• Part D pharmacies: This review examines CMS’ ability to oversee Part D pharmacies—especially those identified as high risk—and how they are enrolled in Medicare, building on numerous OIG reports have raised concerns about the oversight of Part D and pharmacy-related fraud. Emphasizing the enforcement spotlight shining on Part D pharmacies, the Work Plan references the June 2015 Medicare Strike Force takedown, characterized as the largest national health care fraud takedown in history, which resulted in more than 240 subjects being charged with defrauding Medicare and Medicaid.
  • ICD-10: OIG intends to review how well CMS implemented the ICD-10 system—including providing guidance to hospitals and physicians in transitioning to the new system.
  • ACO performance: Expected in 2017, this potentially significant report studies the performance of accountable care organizations (ACOs) on quality measures and cost savings over the first three years of program. OIG will endeavor to describe characteristics of those ACOs that performed well and achieved savings and identify ACOs’ strategies for and challenges to achieving quality and cost savings. This review on top of the ACO topic added in the 2015 mid-year update concerning identifying best practices and possible challenges in ACO use of electronic health records, such as interoperability issues.
  • Co-op plans: OIG also said it will follow up on prior work involving the Affordable Care Act’s nonprofit co-op insurance plans, at least eight of which have failed since the inception of the program. This review will examine the loan award selection process, whether co-ops were in compliance with federal regulations and program requirements in managing the federal funds, and determine the effectiveness of changes CMS made to the program in 2015.

Other HHS Agency Oversight

  • Office for Civil Rights (OCR): Despite releasing two reports in September calling on OCR to strengthen its efforts in both general enforcement of the Health Insurance Portability and Accountability Act (HIPAA) privacy standards and enforcement of security breach reporting requirements, OIG plans to conduct another broad inquiry into OCR’s auditing activities.
  • U.S. Food and Drug Administration (FDA): Protecting electronic protected health information (ePHI) is not only OCR’s worry. OIG intends to review whether FDA’s oversight of network-connected medical devices at hospitals “is sufficient to effectively protect associated electronic protected health information and ensure beneficiary safety.”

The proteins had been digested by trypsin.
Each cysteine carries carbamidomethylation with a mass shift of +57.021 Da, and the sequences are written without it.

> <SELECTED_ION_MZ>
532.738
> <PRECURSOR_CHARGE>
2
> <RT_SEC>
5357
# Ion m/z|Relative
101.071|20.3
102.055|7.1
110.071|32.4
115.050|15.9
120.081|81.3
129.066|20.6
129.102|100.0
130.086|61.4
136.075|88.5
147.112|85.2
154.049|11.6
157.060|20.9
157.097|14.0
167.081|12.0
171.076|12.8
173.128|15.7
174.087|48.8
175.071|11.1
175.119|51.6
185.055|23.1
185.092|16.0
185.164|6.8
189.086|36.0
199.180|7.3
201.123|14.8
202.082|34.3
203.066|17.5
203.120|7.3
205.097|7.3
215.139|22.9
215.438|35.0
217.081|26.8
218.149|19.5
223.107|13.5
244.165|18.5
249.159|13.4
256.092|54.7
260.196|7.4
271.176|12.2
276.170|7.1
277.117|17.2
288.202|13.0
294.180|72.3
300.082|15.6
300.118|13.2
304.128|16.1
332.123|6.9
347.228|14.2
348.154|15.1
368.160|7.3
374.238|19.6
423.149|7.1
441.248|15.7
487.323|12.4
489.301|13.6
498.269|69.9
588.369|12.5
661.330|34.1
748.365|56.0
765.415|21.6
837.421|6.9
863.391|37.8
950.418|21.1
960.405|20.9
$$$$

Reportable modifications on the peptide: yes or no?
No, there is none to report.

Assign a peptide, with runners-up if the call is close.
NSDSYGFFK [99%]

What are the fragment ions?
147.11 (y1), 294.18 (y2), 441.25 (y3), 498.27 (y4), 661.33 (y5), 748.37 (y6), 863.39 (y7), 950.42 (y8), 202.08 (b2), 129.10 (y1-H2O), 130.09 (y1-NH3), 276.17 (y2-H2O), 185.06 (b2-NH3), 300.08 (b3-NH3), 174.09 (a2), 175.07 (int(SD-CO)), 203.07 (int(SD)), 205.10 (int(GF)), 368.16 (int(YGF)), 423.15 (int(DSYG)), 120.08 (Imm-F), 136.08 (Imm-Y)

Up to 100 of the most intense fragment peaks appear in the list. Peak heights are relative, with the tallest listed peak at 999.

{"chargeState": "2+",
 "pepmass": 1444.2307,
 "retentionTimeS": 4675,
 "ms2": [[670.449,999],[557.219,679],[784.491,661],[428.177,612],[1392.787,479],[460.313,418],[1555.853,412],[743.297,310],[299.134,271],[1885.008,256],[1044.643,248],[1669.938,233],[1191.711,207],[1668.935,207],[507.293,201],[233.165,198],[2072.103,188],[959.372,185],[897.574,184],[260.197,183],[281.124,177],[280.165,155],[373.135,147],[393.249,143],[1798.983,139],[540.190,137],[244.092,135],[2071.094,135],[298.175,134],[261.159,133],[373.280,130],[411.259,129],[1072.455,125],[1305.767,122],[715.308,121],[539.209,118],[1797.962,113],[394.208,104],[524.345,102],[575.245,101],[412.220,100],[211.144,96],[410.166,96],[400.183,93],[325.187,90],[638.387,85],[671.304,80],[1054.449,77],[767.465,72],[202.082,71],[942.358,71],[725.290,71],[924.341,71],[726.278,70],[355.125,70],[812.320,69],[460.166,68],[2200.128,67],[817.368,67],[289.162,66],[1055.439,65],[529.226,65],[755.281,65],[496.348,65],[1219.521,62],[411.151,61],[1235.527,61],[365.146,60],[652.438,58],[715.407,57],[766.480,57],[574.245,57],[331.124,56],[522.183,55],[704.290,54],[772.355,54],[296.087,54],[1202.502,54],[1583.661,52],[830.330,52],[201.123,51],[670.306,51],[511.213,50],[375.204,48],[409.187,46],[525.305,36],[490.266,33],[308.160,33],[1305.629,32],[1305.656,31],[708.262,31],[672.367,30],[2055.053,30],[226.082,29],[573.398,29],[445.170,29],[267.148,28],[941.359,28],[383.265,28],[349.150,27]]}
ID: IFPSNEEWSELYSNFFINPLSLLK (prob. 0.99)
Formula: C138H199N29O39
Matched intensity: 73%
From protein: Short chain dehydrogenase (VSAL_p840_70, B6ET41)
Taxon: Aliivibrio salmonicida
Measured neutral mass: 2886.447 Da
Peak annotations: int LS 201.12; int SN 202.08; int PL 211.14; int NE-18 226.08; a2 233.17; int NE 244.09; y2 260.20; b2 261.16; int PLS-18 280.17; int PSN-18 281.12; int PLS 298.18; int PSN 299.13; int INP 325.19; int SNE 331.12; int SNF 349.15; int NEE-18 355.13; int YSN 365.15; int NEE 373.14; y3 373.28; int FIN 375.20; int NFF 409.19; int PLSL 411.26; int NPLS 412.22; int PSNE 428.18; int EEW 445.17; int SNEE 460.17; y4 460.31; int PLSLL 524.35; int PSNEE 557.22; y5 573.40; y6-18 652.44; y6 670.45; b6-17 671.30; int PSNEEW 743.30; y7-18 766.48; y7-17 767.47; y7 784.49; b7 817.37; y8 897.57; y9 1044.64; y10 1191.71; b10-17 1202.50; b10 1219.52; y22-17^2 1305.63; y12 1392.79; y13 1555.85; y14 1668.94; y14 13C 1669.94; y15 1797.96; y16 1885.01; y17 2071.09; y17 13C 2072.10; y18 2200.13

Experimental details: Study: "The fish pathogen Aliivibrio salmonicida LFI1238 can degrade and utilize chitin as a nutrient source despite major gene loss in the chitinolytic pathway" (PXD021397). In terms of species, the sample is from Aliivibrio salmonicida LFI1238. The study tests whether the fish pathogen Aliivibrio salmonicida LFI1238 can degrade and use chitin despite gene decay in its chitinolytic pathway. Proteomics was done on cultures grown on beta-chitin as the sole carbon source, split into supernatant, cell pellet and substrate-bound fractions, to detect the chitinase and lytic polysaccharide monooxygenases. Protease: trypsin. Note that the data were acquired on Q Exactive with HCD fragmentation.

• Office of Human Research Protections (OHRP): OIG will examine OHRP’s compliance oversight process to review violations of human research subject regulations over a lengthy time period—from 2000 to 2014. Included in the review is a description of the ways in which OHRP works with relevant government entities and institutional review boards during its compliance evaluations, and the ways OHRP’s workwith these entities enhances or constrains its capacity to conduct compliance evaluations.

Revised Investigative Priorities

The Work Plan not only summarizes audit and study topics but also provides an overview of investigative activities and priority risk areas. OIG made some changes to this section that specifically lists areas OIG views as having higher risk of abuse, including:

  • Controlled and non-controlled prescription drugs
  • Home health agencies, personal care, and home and community-based services
  • Ambulance transportation 
  • Durable medical equipment
  • Diagnostic radiology and laboratory testing

Also, while OIG discusses more traditional investigative areas, such as billing for services not rendered, medically unnecessary and misrepresented services, the Work Plan removed specific references to “failure of care” or “worthless services.” This step away from the “worthless services” theory may be related to the lack of a victory pursuing this theory in False Claims Act litigation, stemming from the U.S. Court of Appeals for the Seventh Circuit’s 2014 decision in United States ex rel. Absher v. Momence Meadows Nursing Ctd., Inc stating, “Services that are ‘worth less’ are not ‘worthless.’” The Work Plan mentions the solicitation and receipt of kickbacks, which focuses attention on either the physician or a patient for their involvement in the fraud scheme, instead of the more traditional enforcement target—the party offering or paying the kickback. This reminder of OIG’s interest in physicians is consistent with the uptick in Special Fraud Alerts and other guidance published and civil money penalty actions taken in recent years that focus on physician compliance with the anti-kickback statute.